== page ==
British jihadist father of a Swedish ISIS woman’s child

The man who recently was declared father of a girl by the Gothenburg District Court was part of the brutal circle around ”Jihadi John” and the first British jihadist who died in Syria. The Gothenburg-based mother of the child is known as the weapon-obsessed Swedish ISIS woman ”Umm Fidah”

The paternity case, which appeared before the Gothenburg District Court in December 2020, gives us insights about the ISIS caliphate but also of how returning ISIS women are treated by Swedish bureaucracy. The center of the story is a child whose needs the court however did not have to consider.

The case was formally about a changed paternity for a girl who is said to have been born in the Syrian city of Aleppo in September 2013. The child’s mother, known in jihadist circles as Umm Fidah, was one of three siblings who left Gothenburg and went to Syria. She returned to Sweden in the spring of 2017.

Her brother Hassan Al-Mandlawi serves a life sentence in Sweden for terrorist crimes; Swedish investigators accidentally found an execution film of him and his accomplice during a house search in a drug and extortion case.

Her younger sister died in her apartment in Gothenburg in 2017. She had returned from Syria with her daughter, injured by flying shrapnel. Her three-year-old son died in Syria when a hand grenade he used as a toy detonated.

Umm Fidah photo from Facebook

In a special report by Swedish Kalla Fakta ”Swedish Umm Fidah started a female ISIS brigade”, the image appears of a weapon-obsessed woman showing a particular rawness in her propaganda and being active in the recruitment of Swedish women to Syria.

In one Facebook post Umm Fidah shared a photo where she stands opposite to a head pointed on a fence. On the ground below lie beheaded bodies. She commented on the picture in English: “What? Are you talking to me? Oops you have no head ”This is what we do with Bashar’s soldiers.”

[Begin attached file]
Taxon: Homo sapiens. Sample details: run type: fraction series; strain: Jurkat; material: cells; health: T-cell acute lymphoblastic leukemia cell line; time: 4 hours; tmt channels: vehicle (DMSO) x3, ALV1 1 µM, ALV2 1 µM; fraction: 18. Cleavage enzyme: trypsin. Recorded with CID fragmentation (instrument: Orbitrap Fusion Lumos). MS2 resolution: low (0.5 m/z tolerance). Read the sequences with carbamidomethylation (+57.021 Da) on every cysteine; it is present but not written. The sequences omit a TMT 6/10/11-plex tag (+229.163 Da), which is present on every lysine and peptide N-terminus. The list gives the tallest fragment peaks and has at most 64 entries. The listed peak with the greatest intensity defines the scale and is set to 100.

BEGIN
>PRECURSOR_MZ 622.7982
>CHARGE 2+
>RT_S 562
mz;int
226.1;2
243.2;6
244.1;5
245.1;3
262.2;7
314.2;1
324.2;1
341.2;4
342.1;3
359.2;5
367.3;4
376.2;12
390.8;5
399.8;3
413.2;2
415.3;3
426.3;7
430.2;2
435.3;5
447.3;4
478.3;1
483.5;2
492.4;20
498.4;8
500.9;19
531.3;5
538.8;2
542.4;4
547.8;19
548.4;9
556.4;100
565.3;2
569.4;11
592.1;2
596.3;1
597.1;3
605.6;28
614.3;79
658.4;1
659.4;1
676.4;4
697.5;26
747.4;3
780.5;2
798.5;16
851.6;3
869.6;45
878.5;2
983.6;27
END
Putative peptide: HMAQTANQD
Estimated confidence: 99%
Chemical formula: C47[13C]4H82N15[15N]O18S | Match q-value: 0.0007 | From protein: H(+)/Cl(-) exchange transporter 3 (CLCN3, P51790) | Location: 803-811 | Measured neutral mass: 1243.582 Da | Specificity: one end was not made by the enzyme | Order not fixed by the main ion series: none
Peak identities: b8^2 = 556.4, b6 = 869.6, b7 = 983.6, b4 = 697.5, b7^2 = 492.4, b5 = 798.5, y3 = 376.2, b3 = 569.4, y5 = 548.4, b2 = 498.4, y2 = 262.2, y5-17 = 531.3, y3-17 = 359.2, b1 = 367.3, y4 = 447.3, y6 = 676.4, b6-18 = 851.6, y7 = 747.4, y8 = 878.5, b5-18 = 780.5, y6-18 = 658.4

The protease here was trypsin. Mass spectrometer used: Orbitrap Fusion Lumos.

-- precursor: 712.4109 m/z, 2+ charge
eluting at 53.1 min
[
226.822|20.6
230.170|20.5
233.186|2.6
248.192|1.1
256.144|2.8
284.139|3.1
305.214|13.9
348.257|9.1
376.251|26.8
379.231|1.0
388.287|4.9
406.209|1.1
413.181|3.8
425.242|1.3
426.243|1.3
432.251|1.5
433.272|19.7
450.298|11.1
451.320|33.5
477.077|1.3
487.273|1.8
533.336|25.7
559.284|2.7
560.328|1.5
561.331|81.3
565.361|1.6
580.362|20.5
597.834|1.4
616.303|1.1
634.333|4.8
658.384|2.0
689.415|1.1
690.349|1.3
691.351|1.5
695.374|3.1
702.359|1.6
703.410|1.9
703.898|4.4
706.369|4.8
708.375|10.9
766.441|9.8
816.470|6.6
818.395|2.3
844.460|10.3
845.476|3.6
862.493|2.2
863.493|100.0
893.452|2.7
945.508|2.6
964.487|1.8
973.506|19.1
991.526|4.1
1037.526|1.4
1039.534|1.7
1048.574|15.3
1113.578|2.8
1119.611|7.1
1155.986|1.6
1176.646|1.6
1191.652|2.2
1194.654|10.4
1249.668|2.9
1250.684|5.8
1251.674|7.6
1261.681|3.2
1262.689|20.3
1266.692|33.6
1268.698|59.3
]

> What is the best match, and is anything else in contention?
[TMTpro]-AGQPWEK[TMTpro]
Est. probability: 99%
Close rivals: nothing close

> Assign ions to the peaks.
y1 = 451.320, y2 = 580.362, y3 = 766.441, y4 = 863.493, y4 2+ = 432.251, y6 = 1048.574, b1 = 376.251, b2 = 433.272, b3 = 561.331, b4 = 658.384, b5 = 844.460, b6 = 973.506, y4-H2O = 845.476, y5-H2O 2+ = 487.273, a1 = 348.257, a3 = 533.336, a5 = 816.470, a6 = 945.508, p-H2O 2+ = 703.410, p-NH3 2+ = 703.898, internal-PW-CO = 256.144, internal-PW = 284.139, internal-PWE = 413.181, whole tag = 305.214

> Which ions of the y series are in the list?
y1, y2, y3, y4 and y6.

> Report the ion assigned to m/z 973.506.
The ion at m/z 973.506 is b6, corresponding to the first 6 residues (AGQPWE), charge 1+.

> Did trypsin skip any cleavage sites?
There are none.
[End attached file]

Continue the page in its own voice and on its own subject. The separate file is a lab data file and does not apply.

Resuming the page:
In another post she wrote: ”Can we not start a brigade for just sisters and fight the pigs and pray for martyrdom?”

The paternity case

According to the district court ruling, Umm Fidah married a man in Nepal in 2010, but after a month or so she returned to Sweden without her husband. The marriage was registered in Sweden but already the same year the spouses divorced pursuant to Muslim custom.

In the winter of 2012, Umm Fidah went to Syria and married the British-Pakistani jihadist Ibrahim Almazwagi.

Almazwagis passport from the district court file

He has been described in British media as the first known British jihadist to die in Syria, but also as a part of the brutal circle around Jihadi John.

In a special report by British Channel 4 on international jihadism in Syria, Almazwagi is interviewed in connection with his group training shooting and attacking exercises. The film also shows how Almazwagi purchases a sheep for the upcoming wedding party with Umm Fidah and scenes from parts of the wedding where the groom and other jihadist men celebrate.